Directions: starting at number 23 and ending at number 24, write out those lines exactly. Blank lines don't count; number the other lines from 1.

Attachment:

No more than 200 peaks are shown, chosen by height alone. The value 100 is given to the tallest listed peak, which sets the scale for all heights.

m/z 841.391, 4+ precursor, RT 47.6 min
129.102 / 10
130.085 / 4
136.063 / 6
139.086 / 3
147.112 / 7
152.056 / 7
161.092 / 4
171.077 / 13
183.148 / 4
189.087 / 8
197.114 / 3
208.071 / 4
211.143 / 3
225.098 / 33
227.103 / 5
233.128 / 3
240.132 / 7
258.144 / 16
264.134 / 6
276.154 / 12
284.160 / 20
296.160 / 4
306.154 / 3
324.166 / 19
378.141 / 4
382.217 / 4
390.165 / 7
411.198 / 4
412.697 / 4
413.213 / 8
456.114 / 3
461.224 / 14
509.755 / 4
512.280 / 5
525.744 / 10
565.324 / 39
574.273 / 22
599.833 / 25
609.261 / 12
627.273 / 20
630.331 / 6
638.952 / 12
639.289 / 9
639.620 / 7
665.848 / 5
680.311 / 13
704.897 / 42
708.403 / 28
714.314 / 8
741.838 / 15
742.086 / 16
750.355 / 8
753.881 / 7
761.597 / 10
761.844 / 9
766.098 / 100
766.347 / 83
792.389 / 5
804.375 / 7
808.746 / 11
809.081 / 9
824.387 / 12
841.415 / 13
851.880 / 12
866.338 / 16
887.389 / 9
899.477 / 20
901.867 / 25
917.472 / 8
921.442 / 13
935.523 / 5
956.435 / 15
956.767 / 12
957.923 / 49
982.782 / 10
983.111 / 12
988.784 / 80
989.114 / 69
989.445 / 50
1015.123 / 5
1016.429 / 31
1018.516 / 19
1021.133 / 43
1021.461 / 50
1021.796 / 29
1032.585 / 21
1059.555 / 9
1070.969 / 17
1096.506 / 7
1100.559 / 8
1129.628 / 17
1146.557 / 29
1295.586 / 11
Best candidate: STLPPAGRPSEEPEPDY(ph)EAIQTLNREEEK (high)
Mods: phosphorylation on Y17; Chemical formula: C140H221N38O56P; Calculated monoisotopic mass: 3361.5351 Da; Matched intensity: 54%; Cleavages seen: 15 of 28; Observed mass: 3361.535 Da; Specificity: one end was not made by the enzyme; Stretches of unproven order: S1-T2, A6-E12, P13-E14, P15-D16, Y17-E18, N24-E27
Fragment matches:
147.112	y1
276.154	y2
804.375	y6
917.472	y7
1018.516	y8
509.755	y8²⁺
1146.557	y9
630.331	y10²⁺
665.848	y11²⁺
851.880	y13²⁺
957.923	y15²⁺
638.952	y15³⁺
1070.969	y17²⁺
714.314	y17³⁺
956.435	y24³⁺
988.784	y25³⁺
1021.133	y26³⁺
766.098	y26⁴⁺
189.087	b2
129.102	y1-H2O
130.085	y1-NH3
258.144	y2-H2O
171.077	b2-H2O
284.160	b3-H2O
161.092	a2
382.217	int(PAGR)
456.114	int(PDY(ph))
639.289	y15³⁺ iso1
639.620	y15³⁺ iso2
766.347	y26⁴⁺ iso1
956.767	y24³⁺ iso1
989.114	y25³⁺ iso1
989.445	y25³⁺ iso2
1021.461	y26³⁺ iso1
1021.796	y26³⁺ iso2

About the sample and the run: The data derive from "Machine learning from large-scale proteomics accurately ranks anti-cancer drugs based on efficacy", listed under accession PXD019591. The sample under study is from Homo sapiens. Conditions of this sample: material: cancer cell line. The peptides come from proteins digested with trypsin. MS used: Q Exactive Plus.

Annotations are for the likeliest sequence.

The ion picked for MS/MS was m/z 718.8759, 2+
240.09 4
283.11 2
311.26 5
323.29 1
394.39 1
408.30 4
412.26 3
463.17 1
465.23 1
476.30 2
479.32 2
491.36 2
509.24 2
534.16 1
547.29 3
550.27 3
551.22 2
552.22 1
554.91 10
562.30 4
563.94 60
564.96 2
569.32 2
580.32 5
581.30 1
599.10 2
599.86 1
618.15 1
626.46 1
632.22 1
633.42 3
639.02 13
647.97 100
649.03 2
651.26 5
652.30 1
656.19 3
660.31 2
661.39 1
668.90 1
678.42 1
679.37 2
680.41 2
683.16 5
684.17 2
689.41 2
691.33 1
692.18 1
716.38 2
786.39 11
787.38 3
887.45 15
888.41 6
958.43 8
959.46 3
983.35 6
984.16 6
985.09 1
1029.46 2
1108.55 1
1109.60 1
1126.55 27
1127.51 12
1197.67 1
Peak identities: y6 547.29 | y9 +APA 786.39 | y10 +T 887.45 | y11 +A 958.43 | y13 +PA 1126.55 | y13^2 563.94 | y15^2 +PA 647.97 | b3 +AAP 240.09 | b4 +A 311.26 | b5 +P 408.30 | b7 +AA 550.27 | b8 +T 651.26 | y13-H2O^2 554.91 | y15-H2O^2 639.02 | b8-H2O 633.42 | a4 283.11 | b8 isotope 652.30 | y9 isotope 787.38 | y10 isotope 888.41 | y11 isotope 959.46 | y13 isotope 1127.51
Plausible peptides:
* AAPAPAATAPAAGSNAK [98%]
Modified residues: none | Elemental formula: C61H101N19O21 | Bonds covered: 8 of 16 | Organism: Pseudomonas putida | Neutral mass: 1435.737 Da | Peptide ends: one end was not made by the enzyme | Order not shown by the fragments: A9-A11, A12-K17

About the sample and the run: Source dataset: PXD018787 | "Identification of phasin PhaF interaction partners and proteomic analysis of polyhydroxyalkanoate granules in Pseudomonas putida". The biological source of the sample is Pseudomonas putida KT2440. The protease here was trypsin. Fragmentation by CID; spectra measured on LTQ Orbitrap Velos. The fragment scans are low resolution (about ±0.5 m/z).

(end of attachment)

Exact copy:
284.160 / 20
296.160 / 4